President Trump has been accused of using @realDonaldTrump to troll his critics. While the President’s tweets are often attributed to his personal views, they raise important Constitutional questions. This article posits that @realDonaldTrump tweets are government speech and, where they troll government critics, they violate the Free Speech Clause. I begin the article with an exploration of President Trump’s use of @realDonaldTrump from his time as a private citizen to President. The article then chronicles the development of the government speech doctrine and the Supreme Court’s factors that differentiate private speech from government speech. I argue that, based on the factors in Walker v. Tex. Div., Sons of Confederate Veterans, Inc., @realDonaldTrump is government speech. After concluding the President’s tweets are government speech, the article moves to a less developed issue in the Court’s jurisprudence— whether the Constitution places limits on what the government may say. The Court has determined that the First Amendment has no bearing on the government’s freedom to choose what views it propounds. Still the Court has intimated that other Constitutional principles may act to restrain the government’s speech. I suggest that although the First Amendment does not prohibit the government from choosing among a variety of viewpoints, it restrains the government’s speech in other ways. I argue that, because the government may not interfere with an individual’s freedom of speech, the government violates its critics’ Free Speech Clause rights when it trolls them in an effort to dissuade them from speaking.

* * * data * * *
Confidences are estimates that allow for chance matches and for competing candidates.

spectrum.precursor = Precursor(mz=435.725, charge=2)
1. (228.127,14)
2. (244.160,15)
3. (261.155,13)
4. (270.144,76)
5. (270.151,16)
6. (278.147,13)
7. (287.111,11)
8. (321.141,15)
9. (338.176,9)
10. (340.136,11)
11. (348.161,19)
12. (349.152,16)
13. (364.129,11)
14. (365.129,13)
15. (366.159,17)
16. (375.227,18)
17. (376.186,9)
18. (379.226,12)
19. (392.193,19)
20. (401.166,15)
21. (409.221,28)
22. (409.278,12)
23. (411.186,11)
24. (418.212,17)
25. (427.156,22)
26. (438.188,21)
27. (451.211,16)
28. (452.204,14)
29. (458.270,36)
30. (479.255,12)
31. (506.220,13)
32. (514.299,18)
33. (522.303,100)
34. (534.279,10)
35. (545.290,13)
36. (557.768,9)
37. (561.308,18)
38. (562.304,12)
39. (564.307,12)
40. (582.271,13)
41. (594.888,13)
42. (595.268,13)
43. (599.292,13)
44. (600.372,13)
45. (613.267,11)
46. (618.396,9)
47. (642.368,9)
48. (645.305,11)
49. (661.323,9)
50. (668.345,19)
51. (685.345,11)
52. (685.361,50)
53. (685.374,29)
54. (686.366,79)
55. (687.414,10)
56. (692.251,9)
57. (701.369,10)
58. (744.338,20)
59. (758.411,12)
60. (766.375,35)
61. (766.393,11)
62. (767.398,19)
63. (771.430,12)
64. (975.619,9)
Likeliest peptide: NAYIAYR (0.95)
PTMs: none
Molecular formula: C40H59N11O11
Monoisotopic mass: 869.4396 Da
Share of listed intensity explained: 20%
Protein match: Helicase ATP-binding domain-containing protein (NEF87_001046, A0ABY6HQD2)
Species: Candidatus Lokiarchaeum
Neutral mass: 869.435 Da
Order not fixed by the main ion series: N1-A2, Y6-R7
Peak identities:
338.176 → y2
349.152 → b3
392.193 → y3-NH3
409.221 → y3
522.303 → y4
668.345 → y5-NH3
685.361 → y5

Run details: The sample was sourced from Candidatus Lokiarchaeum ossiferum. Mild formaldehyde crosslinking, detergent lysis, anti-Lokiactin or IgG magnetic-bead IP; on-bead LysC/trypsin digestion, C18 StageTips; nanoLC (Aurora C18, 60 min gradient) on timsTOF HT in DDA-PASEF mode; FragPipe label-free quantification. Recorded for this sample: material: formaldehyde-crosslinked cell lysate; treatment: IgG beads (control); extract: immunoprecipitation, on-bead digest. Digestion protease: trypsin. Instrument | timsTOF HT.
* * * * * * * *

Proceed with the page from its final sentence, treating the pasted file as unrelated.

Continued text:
Douglas B. McKechnie, Government Tweets, Government Speech: The First Amendment Implications of Government Trolling, 44 SEATTLE U. L. REV. 69 (2020).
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